I've been very, very good this year. I really have.
Technorati Tags: Food and Drink in Los Angeles
I don't want a reminder.... I want to forget.
There was a lot of unnecessary drama about this party from the beginning. I was hired by a party planner, not the ultimate client. It seems that her usual cater moved out of town, and she was stuck without a caterer. She promised (as they all do) that she's looking for someone with whom she can develop a relationship and continue to work with. She has several celebrity clients and this would be great exposure for me. I don't want or need any more exposure, but she seemed really desperate and I wasn't booked, and it was only supposed to be about 75 guests for a 6-year-old's birthday party, so no big deal, right?
The client, (let's call her G), doesn't give the party planner (who I will refer to as A) a final menu until less than a week before the event. (By the way, I had nothing to do with creating this menu, so please don't mock me for making this food, I had no choice!) So A and I are scrambling around trying to figure out how to budget and plan and everything, but we can't really finalize anything because we don't know what we're going to be doing yet. When G finalizes the menu, she chooses a batch of things she wants as tray-passed Hors d'Oeuvres, as well as items for a luncheon picnic buffet. Simply a nightmare of a menu:
So the real thorn in my side through this was that I couldn't negotiate with the end client, G, at all. I had to ask everything of A. Most of the questions I asked, A couldn't make the final decision, so she had to call G and work it out, and then call me back. Did I mention that there was only about 2 weeks between when A contacted me and when this little shindig was going to throw down? Everything was a time crisis, from the get-go. Artificial crisis, though, of course, because this is Los Angeles and people thrive on drama. WHAT~ever.
THEN, to add insult to injury, I get a phone call from A on Tuesday afternoon saying that maybe the guest count was going to go from 75 guests to 150. huh? I make a few panicked phonecalls to try to get more staff, just in case this nightmare becomes reality. None of my people are available, and I start pricing out rent-a-chef companies and get a few people lined up. The company offers a 24-hr cancellation policy with no penalty, but after that, I will be stuck with whatever I say, for a 4 hr minimum per person. I get the final count late on Tuesday, LEFT IN A VOICEMAIL, that yes, the count is 155, firm, and that's what we're going to go with.
I wrote out a long, detailed e-mail to A, telling her that I'm going to need more staff, the estimate I gave her is going out the window, and asked, once again, for the love of god and all that is holy, can we please remove something from the appetizers, oh, I don't know, perhaps the pigs in a blanket??
See, I had arranged to be onsite at 8:00 am, to make food for 75 guests, with the apps out at noon and the picnic to start at 1pm. Now my headcount has doubled, but my prep time has not. So that means my staff has to double. I have to adjust my recipes and my shopping lists and packing lists… and holy shit: Not only is all this food not going to fit in my truck, I don't even have pans big enough to cook this much food! Gah! I request permission to drop off some stuff the day before. A balks, but I told her that otherwise, I'm going to charge her for a truck rental and for my time to deal with it… assuming I can even get a truck for Saturday if I call on a Wednesday. She makes a call, I get a call back and I'm granted permission as long as I'm there before 5pm.
Well, the pigs in a blanket were not going anywhere, but you can't blame a girl for trying. So now, I have to call the mini-bun company and double my order. I have to call the pizza company and double my order. I explained my situation, and they suggested that I could order them pre-sauced and pre-cheesed for double the cost, and I jumped on it. I picked up a couple samples the day I placed my order, and they included plain crusts plus a couple pre-cheesed ones. They were slightly manufactured-tasting, but passable. At this point, I confess, there was not going to be much love left in me to put in this food, so I was grasping for whatever help I could get.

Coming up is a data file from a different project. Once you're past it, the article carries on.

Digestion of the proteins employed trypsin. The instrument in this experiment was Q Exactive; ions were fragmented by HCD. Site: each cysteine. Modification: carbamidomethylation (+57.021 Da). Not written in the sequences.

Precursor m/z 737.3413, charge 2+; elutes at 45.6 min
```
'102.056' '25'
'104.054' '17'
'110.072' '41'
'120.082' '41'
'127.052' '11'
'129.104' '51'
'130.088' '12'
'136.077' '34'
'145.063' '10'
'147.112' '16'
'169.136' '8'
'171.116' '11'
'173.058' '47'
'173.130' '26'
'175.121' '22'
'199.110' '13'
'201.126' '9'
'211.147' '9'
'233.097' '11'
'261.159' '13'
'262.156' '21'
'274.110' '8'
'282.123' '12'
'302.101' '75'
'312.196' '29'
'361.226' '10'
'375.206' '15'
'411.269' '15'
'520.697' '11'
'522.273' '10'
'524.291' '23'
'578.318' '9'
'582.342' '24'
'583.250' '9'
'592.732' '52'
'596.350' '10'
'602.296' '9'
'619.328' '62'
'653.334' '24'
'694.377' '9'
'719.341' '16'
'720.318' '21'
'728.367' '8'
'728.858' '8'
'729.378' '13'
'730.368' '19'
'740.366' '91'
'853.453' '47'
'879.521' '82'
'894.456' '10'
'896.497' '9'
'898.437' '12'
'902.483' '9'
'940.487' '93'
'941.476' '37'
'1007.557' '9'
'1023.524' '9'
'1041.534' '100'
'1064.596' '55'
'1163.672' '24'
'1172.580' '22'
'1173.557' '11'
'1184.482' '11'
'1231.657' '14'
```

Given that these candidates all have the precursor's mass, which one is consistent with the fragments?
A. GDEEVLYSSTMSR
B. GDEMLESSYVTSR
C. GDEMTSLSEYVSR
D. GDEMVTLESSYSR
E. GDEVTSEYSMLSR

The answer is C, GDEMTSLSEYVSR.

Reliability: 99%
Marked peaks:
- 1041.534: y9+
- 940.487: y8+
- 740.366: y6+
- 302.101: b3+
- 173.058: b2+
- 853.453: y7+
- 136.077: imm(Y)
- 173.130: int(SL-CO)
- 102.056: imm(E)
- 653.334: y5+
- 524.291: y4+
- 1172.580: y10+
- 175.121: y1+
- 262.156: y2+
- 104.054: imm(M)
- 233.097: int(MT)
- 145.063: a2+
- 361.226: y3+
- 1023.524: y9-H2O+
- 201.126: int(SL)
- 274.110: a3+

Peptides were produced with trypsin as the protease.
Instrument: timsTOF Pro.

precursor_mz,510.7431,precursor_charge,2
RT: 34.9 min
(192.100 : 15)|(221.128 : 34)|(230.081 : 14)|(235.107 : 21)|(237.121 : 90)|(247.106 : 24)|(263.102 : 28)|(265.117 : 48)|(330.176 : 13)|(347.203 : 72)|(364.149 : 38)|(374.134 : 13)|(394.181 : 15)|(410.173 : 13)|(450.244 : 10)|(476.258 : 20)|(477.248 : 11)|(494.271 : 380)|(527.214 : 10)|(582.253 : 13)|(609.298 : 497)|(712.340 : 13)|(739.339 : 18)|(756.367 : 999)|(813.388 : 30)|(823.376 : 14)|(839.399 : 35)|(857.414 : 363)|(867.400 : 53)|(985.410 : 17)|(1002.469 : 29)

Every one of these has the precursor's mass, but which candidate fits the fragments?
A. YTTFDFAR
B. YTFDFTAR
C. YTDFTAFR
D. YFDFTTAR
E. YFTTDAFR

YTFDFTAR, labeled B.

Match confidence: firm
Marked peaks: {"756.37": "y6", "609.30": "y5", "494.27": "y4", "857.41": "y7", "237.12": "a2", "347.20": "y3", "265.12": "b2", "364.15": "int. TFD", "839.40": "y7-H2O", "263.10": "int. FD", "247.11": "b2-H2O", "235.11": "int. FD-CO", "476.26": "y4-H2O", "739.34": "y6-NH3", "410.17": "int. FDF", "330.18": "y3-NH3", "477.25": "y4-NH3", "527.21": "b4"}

So, jump to the day before the event. I spent 8 hours and a tank of gas driving all over Los Angeles to get the best possible products for the best possible prices. I found boneless, skinless chicken breast at the Asian market for only $1.88/lb. That's also where I found the mini-weenies, and I wasn't even looking for them there. More good karma at work, I guess. I go to a farmers' market store and buy the bulk of my produce for cheap. The shopping cart was totally full, and it only cost about $55.
Drive like a maniac back to the Westside, to pick up the teeny little burger buns. Drive to the pizza manufacturer, and pick up 80 five-inch cheese pizzas. Then head over to Costco for packaged goods like ketchup and mustard, ranch dressing, and hot dog buns. I'm not nearly done shopping, but I've got to make my 5pm deadline, so I drive from culver city to Santa Monica, put perishables in my fridge, put pots & pans in my car, and start heading up to the compound up on a hill north of Sunset Blvd. I meet N, G's assistant, and she hugs me on sight. I am never sure how I feel about that, but it's better than a cold-fish handshake. I empty the truck, with her help, and head back towards home. I called Kelly and asked if he'd be up for going out to dinner. He was, so we made plans.
(If you're tired of reading, imagine how I was feeling…and it wasn't even the day of the event yet!)
Before I catch up with him, I go over to Smart&Final, which is my last-ditch for bulk stuff. I don't really like Smart&Final, but they're more economical than the retail stores. I hate that they can have something one week, and you go in there the next week and they're totally out. It's a drag that you can't count on them! I met Kelly for dinner at Mama Voula's and sat down for the first time all day that wasn't in my car. I stopped at the Ralphs for those 28 tubes of crescent rolls and 10 cans of frozen lemonade. The cashier looked at me funny and cracked jokes. I am getting used to it.